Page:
It is a fun and informative read that gives you even more respect for the School of Music than you already had because it contains a lot of background  and human interest stories about students, faculty members, guest artists, alumni and supporters. Editor and Concert Manager Katherine Esposito and her staff of writers and photographers have done an outstanding job.

The brochure also has a lot of news, including updates about the new Hamel Music Center that is being built on the corner of Lake Street and University Avenue and will open in 2019, and about the seat-naming, fundraising campaign ($1,500-plus) that is being used for the new performance center.

A particularly useful page (23) gives you information about ordering tickets (many have increased to $17 this year) either in advance or at the door (for the latter you are asked to show up 30 minutes early to avoid long lines); about finding parking, both free and paid; and about making special arrangements for disability access.

In larger and bolder type, the brochure tells you about stand-out special events: the 100th birthday tribute to Leonard Bernstein being held tonight (Saturday, Sept. 15) at 8 p.m. in Mills Hall; the fifth annual Brass Fest on Sept. 28 and 29; the University Opera’s production of Monteverdi’s “The Coronation of Poppea” on Nov. 16, 18 and 20; the annual Schubertiade on Jan. 27; the world premiere of a viola sonata by John Harbison on Feb. 17; the Choral Union’s joint performance with the Madison Symphony Orchestra of Mahler’s “Symphony of a Thousand” (Symphony No. 8) on May 3, 4 and 5; and much, much more.

In short, the brochure is an impressive publication that also provides many hours of enjoyable browsing while you educate yourself about the state of music education at the UW-Madison.

The only major shortcoming The Ear perceives is that lack of specific programs by some individuals and groups that must surely know what they are going to perform this season but apparently didn’t report it. Maybe that can be remedied, at least in part, next year.

Still, the brochure is successful and popular, which is why the UW sent out 13,000 copies – up from 8,000 last year. If you want to get one, they will be available at concerts until supplies run out. You can also order one to be mailed to you by emailing music@music.wisc.edu

Do you have the UW music brochure?

What do you think of it?

Do you find it useful? Enjoyable?

What do you suggest to improve the brochure, either by adding something or deleting something or doing it differently?

The Ear wants to hear.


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Classical music: Today is Sept. 11. Here are 10 pieces by 10 different composers inspired by the terrorist attacks of 2001

September 11, 2018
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By Jacob Stockinger

Today is Sept. 11, 2018.

That makes it the 17th anniversary of the terrorist attacks on the U.S.

Two of the attacks took place on the Twin Towers (below) of the World Trade Center in New York City.

One took place on the Pentagon (below) in Washington, D.C.

And one, with an unknown target but perhaps either The White House or The Capitol, was thwarted on board Flight 93 when passengers forced the plane to crash in a field (below) in Shanksville, Pennsylvania.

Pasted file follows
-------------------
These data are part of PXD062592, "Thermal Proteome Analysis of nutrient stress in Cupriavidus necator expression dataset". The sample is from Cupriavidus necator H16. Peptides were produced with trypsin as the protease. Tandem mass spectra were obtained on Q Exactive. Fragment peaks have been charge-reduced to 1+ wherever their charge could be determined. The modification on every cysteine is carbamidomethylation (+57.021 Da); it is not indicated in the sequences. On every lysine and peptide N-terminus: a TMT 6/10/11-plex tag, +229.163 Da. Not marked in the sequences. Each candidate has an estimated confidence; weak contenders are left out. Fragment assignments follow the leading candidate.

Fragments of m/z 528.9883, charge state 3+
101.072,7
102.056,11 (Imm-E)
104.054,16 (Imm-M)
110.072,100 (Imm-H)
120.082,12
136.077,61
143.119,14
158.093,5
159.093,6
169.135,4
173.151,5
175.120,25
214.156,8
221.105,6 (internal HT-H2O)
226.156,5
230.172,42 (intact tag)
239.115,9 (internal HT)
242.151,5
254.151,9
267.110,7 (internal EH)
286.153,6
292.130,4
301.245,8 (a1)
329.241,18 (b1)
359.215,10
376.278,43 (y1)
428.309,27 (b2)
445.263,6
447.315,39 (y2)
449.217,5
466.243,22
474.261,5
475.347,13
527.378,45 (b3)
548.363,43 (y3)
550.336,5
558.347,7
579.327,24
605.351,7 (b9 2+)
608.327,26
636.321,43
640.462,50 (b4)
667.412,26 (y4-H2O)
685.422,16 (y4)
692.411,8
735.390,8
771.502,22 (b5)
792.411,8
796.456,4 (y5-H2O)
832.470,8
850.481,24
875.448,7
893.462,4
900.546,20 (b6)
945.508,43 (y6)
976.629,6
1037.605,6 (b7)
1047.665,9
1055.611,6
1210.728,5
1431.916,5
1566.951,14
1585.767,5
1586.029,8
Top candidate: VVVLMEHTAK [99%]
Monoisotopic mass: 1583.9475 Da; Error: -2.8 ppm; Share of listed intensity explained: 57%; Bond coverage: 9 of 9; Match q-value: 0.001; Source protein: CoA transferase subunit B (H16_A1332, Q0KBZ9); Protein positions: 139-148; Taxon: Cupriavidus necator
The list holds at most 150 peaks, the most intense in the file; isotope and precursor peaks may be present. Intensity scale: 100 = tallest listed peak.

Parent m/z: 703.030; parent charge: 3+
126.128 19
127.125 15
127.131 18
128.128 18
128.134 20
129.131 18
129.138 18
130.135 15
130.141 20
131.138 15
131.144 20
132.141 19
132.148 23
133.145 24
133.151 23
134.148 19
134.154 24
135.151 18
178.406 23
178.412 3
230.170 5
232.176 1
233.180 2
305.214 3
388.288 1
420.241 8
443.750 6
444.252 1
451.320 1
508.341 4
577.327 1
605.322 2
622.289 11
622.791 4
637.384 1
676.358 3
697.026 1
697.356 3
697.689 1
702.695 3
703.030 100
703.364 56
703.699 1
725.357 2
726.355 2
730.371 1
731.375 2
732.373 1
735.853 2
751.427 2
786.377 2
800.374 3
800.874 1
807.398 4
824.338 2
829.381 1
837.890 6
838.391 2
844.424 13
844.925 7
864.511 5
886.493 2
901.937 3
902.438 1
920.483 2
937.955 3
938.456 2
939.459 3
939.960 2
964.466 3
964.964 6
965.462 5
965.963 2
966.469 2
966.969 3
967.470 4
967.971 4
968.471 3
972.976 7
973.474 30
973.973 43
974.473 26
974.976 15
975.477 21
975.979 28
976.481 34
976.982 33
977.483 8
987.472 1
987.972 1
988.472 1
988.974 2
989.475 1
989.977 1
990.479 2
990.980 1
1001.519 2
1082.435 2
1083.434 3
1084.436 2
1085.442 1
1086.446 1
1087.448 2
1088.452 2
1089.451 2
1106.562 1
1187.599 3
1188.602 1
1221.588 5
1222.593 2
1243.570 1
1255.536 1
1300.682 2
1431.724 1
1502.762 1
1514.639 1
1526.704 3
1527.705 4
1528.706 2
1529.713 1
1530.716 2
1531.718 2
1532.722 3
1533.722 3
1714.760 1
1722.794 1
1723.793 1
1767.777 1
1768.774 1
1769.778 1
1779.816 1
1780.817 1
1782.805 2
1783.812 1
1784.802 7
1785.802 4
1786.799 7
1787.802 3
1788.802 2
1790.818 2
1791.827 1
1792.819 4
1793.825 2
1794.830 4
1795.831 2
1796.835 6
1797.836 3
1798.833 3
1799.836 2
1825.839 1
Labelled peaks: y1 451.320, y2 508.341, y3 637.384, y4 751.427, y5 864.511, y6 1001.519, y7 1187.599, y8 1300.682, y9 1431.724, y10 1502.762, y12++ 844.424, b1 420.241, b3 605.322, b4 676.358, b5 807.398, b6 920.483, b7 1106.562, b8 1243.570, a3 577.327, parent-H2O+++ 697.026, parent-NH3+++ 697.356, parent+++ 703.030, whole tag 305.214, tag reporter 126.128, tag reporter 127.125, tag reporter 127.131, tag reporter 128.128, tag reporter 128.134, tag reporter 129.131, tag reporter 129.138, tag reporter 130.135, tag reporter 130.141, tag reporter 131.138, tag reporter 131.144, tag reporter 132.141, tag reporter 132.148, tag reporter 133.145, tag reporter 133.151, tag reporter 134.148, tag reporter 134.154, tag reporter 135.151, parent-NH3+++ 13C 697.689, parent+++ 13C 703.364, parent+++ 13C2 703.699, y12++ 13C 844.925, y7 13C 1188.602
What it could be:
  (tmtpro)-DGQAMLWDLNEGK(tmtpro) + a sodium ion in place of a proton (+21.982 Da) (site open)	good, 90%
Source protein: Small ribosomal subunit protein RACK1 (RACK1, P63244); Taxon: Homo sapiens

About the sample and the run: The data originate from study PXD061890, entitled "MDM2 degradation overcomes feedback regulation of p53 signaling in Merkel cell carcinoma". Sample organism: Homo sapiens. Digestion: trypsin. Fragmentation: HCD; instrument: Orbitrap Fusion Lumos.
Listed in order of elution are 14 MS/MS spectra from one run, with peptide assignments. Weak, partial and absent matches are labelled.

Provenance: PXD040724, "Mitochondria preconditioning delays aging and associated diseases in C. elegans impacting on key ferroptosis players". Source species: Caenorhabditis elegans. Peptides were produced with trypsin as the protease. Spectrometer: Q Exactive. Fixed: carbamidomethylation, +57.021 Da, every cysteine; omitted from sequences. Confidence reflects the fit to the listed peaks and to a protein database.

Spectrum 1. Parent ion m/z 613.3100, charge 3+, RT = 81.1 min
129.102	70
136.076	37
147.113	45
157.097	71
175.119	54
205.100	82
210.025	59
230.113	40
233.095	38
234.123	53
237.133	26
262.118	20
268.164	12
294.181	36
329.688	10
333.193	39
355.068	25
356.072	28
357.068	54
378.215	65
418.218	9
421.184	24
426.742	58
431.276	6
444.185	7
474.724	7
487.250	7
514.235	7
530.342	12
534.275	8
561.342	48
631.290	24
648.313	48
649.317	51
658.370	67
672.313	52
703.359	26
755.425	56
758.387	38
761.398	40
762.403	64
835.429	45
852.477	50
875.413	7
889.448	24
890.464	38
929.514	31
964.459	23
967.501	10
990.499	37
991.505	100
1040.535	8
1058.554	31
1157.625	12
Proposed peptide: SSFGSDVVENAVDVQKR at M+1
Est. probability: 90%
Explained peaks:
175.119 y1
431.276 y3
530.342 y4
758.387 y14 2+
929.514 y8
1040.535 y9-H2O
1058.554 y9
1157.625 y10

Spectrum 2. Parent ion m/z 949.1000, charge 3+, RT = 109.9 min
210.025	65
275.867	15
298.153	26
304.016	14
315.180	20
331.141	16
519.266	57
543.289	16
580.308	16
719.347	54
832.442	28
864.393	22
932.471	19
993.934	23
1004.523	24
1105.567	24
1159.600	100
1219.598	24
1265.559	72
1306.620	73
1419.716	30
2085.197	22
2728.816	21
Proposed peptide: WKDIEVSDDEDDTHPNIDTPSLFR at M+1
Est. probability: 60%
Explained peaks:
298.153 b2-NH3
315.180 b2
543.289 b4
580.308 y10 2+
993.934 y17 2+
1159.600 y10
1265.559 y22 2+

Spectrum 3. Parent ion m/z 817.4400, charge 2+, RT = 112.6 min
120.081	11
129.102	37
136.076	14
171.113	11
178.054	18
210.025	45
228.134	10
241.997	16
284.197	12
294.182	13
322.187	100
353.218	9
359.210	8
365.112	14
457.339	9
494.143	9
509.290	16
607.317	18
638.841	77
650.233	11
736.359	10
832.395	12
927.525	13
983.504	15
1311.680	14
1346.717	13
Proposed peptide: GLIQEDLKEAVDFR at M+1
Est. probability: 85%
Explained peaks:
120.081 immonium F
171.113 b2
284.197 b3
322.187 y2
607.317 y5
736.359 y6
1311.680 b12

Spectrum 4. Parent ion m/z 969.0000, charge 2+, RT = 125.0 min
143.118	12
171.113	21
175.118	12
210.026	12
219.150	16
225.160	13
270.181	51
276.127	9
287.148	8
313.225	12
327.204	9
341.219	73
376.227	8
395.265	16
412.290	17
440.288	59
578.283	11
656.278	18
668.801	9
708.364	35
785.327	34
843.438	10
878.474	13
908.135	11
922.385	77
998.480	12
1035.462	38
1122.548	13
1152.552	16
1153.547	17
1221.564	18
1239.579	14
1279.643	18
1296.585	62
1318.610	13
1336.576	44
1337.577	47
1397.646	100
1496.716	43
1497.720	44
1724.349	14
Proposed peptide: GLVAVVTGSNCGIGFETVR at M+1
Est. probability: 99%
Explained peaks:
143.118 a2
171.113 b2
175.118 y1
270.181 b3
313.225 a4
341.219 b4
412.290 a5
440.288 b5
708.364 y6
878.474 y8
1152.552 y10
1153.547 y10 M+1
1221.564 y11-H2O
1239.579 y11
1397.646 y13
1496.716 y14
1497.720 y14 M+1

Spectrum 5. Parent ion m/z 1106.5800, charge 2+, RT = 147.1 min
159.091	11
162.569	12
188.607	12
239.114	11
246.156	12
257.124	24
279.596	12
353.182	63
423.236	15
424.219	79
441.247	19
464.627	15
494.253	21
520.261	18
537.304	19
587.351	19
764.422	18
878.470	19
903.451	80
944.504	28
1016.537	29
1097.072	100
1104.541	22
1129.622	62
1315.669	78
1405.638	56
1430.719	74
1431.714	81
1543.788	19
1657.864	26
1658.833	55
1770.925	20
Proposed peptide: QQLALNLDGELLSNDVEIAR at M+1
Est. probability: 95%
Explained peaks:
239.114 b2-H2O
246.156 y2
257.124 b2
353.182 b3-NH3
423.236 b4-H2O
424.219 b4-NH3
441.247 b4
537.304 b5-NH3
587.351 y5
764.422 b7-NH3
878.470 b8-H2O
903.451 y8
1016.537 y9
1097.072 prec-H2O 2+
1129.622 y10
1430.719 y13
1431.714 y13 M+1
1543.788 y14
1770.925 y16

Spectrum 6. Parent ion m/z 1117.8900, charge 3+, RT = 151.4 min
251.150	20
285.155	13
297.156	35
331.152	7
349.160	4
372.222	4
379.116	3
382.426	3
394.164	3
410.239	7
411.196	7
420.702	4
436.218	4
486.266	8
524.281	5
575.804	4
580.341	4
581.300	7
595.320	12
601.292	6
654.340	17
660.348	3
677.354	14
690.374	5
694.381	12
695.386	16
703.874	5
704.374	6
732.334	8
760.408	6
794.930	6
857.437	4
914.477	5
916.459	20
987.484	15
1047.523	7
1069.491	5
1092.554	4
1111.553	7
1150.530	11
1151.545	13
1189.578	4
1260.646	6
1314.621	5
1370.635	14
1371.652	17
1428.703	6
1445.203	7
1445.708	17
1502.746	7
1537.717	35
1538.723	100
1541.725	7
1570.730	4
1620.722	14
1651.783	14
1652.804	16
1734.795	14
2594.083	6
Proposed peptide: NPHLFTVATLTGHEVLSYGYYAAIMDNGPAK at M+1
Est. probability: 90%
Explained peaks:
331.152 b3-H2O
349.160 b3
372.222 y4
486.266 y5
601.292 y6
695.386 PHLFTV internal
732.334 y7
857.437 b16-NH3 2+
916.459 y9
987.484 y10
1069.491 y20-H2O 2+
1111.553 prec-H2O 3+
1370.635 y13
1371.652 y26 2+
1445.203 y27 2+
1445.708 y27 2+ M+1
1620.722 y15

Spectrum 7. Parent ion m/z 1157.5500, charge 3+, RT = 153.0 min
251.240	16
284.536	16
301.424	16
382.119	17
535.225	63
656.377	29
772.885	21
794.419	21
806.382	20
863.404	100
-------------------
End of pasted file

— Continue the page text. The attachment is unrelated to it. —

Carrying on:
In past years, The Ear has chosen certain pieces to play or link to.

This year he found a list of 10 pieces of new music, with photos of the composers and short paragraphs of background as a program note, on the website for Classic FM digital radio.

Some of the pieces and the composers he already knows – and suspects you do too. They include John Adams, Steve Reich, Joan Tower, Eric Ewazen, Ned Rorem and John Corigliano.

But there are also quite a few new titles and names, including Robert Moran, Anthony Davis, Howard Goodall and Michael Gordon. (You can hear Howard Goodall’s “Spared” in the YouTube video at the bottom.)

You can find recordings on YouTube.

Here is a link to the story to help you to listen in remembrance – although silence is also perfectly appropriate:

https://www.classicfm.com/discover-music/occasions/memorial/classical-music-inspired-911/

Of course, lots of old music and historic composers can be suitable without being new music directly inspired by 9/11.

So please tell us: What music would you play to mark the occasion?

Leave your choice and the reason for it in the COMMENT section along with, if possible, a link to a YouTube performance.


Classical music: What five minutes of music would you choose to make someone fall in love with classical music?

September 9, 2018
6 Comments

By Jacob Stockinger

What five minutes of music would you choose to recommend to make someone else fall in love with classical music?

That is the question that, this week, The New York Times put to a distinguished selection of critics, performers and composers.

But The Ear finds that a lot of the choices seem very odd.

It seems that a lot of the responders stretched to name something unusual or out-of-the-way. So on the list you will find John Cage and Lou Harrison and Olivier Messiaen and Steve Reich (twice) and Anna Clyne (below top) and Unsuk Chin (below bottom).

Beethoven makes the list and so do Ravel and Berlioz and Stravinsky and Richard Wagner and Richard Strauss.

But you won’t find Bach (below) or Vivaldi or Handel or Mozart or Schubert or Chopin or Schumann or Brahms or Tchaikovsky or Dvorak or Rachmaninoff.

Hmmmmmm.